The next time I stopped the press I puzzled and puzzled at what the issue was.  I began searching the press looking for some indication of what had happened.  As I peered at the ink rollers I realized they were speckled with some sort of grit.  WHAT IN THE HECK IS THAT!?!?!  Had a piece of paper found it’s way up in there?  No, that usually looks more like lint.  Had something fallen from the ceiling and been chewed up as the rollers turned?

I put a latex glove on and ran my finger along the roller in an attempt to scrape some of it up with my nail.  As I rubbed it between my thumb and index finger, examining it closely, it suddenly hit me.  I had not rid the ink from all if it’s skin.  Part of that layer had been transferred from the tray and into the rollers which had then taken it and ground it into millions of tiny pieces that were now spread throughout the entire press.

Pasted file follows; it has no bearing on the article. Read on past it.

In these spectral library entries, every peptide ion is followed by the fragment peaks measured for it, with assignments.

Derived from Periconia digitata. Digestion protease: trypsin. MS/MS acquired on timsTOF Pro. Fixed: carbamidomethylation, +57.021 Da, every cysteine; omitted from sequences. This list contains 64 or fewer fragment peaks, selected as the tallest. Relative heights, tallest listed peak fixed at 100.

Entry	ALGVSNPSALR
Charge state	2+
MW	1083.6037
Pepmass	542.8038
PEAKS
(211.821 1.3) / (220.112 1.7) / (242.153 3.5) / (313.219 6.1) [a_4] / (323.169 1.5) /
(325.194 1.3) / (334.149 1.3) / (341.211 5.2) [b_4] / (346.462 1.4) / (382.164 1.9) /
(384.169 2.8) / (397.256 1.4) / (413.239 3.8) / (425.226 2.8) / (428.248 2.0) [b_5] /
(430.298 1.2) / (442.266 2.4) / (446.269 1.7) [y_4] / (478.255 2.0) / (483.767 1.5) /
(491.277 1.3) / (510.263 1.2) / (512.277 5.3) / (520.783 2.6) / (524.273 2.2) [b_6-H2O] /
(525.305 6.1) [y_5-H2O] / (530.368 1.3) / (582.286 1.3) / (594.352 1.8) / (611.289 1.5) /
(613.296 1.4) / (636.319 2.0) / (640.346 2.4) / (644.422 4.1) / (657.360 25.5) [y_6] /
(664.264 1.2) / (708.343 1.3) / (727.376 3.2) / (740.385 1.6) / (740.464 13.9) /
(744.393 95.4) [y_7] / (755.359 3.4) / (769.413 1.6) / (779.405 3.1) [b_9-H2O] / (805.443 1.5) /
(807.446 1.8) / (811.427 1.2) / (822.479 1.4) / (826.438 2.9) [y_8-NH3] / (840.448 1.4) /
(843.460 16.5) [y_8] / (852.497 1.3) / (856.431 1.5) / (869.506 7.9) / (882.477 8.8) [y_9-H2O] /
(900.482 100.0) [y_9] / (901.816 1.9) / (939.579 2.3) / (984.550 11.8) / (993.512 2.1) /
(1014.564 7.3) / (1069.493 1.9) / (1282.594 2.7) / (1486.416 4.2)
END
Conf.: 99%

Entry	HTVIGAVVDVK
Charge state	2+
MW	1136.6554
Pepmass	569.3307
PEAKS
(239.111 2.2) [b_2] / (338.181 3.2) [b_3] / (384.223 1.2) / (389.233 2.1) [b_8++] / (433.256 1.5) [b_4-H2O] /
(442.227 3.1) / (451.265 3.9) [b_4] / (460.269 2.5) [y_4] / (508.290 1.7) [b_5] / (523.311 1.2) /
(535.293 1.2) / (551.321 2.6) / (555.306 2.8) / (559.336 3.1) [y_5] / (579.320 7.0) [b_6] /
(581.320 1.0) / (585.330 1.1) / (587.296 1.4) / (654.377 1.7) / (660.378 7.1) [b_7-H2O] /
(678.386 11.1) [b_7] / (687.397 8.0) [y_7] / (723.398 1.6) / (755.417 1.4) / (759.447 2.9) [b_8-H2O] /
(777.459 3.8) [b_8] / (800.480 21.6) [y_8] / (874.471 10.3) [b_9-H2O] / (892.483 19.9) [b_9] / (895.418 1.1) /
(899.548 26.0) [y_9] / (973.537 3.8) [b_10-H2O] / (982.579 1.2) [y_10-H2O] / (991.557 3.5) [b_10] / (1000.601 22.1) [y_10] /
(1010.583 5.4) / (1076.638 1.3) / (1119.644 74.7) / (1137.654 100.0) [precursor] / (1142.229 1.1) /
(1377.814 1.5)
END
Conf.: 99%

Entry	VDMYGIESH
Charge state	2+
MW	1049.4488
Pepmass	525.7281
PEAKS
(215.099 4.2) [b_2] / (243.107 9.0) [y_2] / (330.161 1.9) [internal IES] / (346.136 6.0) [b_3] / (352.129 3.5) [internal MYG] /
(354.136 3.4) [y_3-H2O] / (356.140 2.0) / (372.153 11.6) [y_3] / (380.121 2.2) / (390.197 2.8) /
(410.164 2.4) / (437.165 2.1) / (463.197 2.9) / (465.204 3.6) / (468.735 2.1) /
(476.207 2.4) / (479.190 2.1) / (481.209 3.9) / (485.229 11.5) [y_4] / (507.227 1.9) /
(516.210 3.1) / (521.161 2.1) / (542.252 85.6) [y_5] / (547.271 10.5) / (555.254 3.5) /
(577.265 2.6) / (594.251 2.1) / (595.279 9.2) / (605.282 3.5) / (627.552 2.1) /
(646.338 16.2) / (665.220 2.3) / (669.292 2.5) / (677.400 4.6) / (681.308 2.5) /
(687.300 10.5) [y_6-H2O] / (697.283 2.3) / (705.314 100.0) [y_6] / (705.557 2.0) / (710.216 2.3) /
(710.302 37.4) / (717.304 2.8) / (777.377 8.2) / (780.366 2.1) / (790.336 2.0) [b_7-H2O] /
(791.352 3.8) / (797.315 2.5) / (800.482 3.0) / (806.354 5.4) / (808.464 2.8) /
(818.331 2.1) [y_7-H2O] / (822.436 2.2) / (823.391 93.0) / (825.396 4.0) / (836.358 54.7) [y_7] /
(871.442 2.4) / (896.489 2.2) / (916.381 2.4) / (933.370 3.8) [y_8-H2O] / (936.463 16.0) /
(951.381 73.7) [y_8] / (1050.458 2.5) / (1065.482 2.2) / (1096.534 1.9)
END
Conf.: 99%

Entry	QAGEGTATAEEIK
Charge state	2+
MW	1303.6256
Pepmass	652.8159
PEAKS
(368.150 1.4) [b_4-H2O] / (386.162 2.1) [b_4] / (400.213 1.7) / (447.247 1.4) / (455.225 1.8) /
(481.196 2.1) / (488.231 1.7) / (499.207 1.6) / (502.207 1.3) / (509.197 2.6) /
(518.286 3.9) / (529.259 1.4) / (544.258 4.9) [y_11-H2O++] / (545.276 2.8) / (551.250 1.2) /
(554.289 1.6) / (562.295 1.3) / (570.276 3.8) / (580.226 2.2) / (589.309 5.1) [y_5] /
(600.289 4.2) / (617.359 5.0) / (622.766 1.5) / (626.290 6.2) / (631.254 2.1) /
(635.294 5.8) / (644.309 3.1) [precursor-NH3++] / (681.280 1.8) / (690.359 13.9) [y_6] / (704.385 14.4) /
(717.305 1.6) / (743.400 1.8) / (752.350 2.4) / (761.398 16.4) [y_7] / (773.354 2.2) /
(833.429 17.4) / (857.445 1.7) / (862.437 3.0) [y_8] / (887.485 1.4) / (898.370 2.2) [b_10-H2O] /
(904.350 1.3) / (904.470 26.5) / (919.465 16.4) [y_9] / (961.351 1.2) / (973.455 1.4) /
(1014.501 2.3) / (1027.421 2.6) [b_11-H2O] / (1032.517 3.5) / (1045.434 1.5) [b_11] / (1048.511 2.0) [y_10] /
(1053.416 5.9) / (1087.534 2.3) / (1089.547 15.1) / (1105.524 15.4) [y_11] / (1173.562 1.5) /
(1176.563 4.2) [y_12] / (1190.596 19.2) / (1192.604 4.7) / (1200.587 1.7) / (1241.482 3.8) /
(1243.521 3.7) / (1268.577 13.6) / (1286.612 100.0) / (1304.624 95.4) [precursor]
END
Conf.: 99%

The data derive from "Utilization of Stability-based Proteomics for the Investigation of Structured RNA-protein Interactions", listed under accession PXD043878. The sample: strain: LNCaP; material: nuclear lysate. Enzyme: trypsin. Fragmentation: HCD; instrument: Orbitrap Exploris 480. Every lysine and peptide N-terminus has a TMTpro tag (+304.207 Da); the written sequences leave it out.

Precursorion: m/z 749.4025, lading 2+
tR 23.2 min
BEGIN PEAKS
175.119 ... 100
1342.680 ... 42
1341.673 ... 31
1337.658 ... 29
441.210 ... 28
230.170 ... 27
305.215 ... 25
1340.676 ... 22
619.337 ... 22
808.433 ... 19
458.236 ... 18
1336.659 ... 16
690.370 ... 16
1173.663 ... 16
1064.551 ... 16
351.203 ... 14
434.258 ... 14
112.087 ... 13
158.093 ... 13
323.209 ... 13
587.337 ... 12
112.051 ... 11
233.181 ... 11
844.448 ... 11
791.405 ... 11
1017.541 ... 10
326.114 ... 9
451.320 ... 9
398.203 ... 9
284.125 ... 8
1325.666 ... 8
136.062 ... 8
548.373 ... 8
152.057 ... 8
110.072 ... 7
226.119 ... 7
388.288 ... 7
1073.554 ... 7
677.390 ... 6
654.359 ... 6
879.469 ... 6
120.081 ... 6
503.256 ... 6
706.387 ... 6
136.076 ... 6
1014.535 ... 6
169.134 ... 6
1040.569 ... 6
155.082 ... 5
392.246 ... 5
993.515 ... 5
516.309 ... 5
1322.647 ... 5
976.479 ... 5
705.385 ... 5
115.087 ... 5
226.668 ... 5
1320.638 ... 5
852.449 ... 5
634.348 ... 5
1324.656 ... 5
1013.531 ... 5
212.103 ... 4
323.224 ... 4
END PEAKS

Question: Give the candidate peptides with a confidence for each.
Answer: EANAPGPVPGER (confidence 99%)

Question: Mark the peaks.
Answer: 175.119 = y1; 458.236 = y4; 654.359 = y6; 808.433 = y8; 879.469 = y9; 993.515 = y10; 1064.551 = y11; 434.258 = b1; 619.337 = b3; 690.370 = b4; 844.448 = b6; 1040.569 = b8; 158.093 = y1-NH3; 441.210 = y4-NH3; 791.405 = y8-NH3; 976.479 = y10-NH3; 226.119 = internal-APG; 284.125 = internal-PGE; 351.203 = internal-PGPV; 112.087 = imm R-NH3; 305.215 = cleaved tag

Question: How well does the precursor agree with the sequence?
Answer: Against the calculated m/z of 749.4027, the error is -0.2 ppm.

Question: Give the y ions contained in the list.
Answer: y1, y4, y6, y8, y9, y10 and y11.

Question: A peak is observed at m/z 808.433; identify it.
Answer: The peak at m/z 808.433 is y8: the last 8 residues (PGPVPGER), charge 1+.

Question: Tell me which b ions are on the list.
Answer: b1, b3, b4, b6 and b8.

That feeling was an immediate low to my fantastic high I was feeling a mere 15 minutes earlier.  The job that I was so proudly and successfully running was now a shame and an embarrassment to me.

Frantically I drained the fountain, jammed the clean-up tray under the rollers, and began a quick clean-up hoping it would be an easy remedy.  Once the rollers were clean, mostly at least,  I filled the fountain again, re-inked the press, and resumed the run.

Again, the first 50-100 sheets looked fine.  I could feel relief swelling up inside me.  But only to crash again.  The hickies began to appear and once stopped, I could see the speckled mess across the inked rollers.  I was almost at a panic at this point.  I didn’t want the pressman to see my rookie error.

I realized the only way to solve the problem would be to do a complete clean and this included discarding ALL of the ink that was in the tray; not only the ink I had salvaged from the skin, or so I thought, but also the good ink I had dropped in after because it had all been mixed and stirred together as the press ran.